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January 05, 2023 3 min read

by Monique Youzwa

Monique has been a full-time freelance writer for over 5 years, plus has a few fiction credits under her belt and is currently working on a novel. When not writing, she spends her time reading, playing video games, hiking, and camping with her husband and daughter.


The terms leather and pelt are often used interchangeably. Although both come from animals, these are not the same thing. In fact, each of these terms describes a stage of the hide after removal from an animal. So, what’s the difference between leather and pelt? Let’s find out.

What Is Pelt?

Pelt refers to the unprocessed hide or skin of an animal. It hasn’t the fur, hair, or wool removed, though it may have been dried and cured to prepare for tanning.

Where Pelt Comes From

A pelt can come from any animal. The most common are cattle, bison, sheep, goats, and deer. There are also more exotic options, like alligators, pigs, snakes, or fish, though these are hairless and usually referred to as skins.

Pelt Characteristics

Pelts are completely unprocessed, so they still contain the hair, fur, or wool of the animals they are taken from. In this state, they will slowly decompose unless they are processed to prevent deterioration.

Despite the eventual decay of untreated pelts, they are still durable, resisting punctures and tears. They can also be molded, stretched, dyed, and tanned to increase longevity.

Pelt Pros

As mentioned above, pelts are ready to be processed to create the perfect piece. This includes altering the shape and color. During processing, the fur, hair, or wool can be removed or left on for a warmer piece. Even in their unprocessed state, pelts can handle rough use without falling apart.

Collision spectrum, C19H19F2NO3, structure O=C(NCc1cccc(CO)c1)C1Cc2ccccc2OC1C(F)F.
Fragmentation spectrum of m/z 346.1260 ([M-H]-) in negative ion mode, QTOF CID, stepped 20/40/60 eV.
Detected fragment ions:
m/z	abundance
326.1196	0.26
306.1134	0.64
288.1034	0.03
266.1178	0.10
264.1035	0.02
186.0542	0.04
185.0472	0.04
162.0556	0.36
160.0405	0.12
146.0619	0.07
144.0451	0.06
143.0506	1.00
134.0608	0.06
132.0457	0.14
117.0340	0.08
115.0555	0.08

Pelt Cons

Untreated pelts are the flesh of an animal, so they won’t last very long before they begin to decay. Even if the fats and oils have been removed and the pelt is dried and cured, it’s still susceptible to decomposition until it’s been tanned. Sun and heat can also damage a pelt, so it needs to be stored carefully to remain usable.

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What is Leather?

Leather is what a pelt becomes after tanning, so it’s no longer at risk of decomposition. The hair, fur, or wool has been removed, leaving the supple, treated skin behind. Leather can then be used for various products, such as clothing, furniture, bags, shoes, wallets, and much more.

Where Leather Comes From

Leather is a pelt after the tanning process is complete, so it comes from the same animals. These include cows, bison, sheep, lamb, goat, deer, alligator, kangaroo, ostrich, and snakes.

Leather Characteristics

As the finished product after a pelt is cleaned, dried, cured, and tanned, leather has a unique look that is as beautiful as it is eye-catching. The material is durable and soft, though its texture can vary depending on the animal it comes from. For instance, cow leather is stronger, though rougher, than the suppleness of sheep or lamb leather. Leather can also be dyed in almost any color and may have added features, like pebbling or embossing.

Leather Pros

Leather is one of the most rugged materials around, so it can last for decades if properly cared for. It feels fantastic and has a distinctive scent that no other material can compare with. Leather is also extremely versatile and can be used for almost anything, including clothing, accessories, furniture, and saddles.

Leather Cons

Despite its durability, leather is still prone to damage if mishandled. It needs proper conditioningabout once a month to maintain its moisture levels and strength and prevent cracking and brittleness. Leather can also be damaged by prolonged exposure to sunlight, heat, or moisture, so it needs proper care and storage for the best-looking piece possible.

Leather and pelt difference

Final Word

Pelts and leather may come from the same place but are not the same material. A pelt is the hide or skin of an animal before tanning, while leather is the finished product. Though they have the same resistance to tears and scratches and can be shaped and dyed as needed, leather won’t decompose the way a pelt will and can last for decades.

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